Somewhere along the way, higher education in the United States lost its way and we are paying a terrible price in the loss of faculty, staff, and student lives. If faculty members are concerned about their safety and that of their students, and if school administrators ignore signs of abnormal violent behavior on the part of students or staff, then the atmosphere is not conducive to learning, and that is deplorable. One college professor told me that every day she wonders whether this will be the day a student brings a gun to class and kills them all.

There is no simple answer to why this sorry state of affairs exists, but one of the greatest contributors has been the tendency by politicians and the electorate to see state-funded colleges and universities as businesses rather than institutions of learning. That change in attitude brought in school leaders whose primary qualification is their ability to make money. Many have little or no background in education, much less what it takes to ensure a safe learning environment.

Professor Lucinda Roy points to this problem in her first-hand account of the tragedy at Virginia Tech, No Right to Remain Silent. She wrote: “… Nowadays, some of those in leadership positions at universities have little experience working with students and almost no experience in the classroom. It has become more important to hire administrators who know how to raise money than it is to hire those who know much about students.” She further asserts, “If you examine a typical state-funded university, you will find that many of its resources are dedicated to generating funds. As the public began to opt out of subsidizing public education in the past two decades, something had to fill the gap. A university that is focused on staying afloat cannot pay as much attention to students as it did in the past.”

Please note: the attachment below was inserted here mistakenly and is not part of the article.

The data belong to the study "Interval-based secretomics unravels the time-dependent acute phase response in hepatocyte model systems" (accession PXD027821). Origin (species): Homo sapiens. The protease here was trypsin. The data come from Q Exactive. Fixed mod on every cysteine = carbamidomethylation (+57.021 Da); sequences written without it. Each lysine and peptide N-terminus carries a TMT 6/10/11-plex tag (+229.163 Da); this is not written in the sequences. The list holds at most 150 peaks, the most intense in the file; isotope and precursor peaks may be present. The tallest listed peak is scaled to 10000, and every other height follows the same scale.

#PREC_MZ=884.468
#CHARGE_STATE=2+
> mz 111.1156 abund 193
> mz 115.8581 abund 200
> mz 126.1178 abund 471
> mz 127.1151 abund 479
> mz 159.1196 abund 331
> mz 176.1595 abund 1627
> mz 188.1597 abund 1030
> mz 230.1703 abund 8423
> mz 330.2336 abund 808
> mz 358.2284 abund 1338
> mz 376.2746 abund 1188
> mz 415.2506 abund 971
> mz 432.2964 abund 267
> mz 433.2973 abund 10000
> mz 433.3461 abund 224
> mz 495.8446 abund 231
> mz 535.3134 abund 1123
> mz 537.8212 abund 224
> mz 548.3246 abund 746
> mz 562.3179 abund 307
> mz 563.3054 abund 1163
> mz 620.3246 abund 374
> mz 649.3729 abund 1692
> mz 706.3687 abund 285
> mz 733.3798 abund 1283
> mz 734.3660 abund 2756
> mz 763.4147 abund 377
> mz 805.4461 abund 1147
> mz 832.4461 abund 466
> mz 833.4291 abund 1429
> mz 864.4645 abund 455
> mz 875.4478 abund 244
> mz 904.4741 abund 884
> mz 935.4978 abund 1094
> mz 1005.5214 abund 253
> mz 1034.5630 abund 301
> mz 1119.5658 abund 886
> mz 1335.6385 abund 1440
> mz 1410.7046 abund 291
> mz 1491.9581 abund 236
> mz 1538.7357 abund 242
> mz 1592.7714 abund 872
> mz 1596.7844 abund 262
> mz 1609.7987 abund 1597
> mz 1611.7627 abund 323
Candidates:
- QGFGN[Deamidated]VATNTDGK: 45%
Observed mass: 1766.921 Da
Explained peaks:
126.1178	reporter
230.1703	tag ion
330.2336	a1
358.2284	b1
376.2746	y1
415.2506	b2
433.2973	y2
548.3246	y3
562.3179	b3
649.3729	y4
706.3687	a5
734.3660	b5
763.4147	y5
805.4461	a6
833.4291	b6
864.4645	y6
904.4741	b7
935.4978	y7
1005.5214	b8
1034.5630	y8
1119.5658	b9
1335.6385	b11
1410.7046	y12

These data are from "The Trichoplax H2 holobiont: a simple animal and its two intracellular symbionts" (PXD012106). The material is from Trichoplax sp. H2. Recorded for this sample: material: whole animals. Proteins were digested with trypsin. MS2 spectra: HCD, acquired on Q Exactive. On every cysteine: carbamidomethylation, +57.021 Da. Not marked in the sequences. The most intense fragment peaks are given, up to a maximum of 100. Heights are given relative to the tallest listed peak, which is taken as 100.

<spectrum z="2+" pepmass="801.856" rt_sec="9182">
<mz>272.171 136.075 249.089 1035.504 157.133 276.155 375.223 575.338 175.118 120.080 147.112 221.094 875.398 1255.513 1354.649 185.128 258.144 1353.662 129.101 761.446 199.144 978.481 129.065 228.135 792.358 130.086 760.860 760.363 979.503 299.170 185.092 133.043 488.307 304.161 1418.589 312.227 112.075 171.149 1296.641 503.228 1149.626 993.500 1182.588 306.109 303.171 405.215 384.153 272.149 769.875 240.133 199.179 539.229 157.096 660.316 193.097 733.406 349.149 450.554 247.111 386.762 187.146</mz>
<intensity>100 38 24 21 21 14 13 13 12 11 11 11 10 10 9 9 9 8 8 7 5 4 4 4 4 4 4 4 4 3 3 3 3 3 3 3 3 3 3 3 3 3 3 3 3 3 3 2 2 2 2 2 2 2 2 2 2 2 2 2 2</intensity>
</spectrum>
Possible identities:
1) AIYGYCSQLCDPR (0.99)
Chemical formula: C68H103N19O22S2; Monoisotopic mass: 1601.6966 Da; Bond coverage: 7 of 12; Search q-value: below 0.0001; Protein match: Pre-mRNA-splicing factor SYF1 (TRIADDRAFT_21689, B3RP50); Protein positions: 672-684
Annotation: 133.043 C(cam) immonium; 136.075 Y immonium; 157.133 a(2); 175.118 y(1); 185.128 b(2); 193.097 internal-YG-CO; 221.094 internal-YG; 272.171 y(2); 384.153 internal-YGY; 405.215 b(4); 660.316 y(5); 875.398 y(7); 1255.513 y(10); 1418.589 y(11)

Robert Bickel and Peter Lake, in their exhaustive and thorough look at risk and responsibility on college campuses, The Rights and Responsibilities of the Modern University, point out that “by far, this (the business model) is the dominant current conception of modern relations, if one aggregates the cases.” The net result is that most college presidents today are “glad-handers” and fund-raisers, not educators, and certainly not willing to allocate funds for security.

Even worse, some are woefully lacking in crisis management skills, and Virginia Tech President Charles Steger is a case in point. If you read his biography or listen to his defenders, there is a repeated emphasis on how much money he has raised for the school but few references to leadership, which was tragically absent on April 16, 2007, as he prepared for one of the school’s largest fund-raisers; his poor decisions that day contributed to the loss of 30 lives at Norris Hall. But he is an outstanding fund-raiser, and fund-raising, unfortunately, seems to be what counts in Blacksburg and throughout Virginia.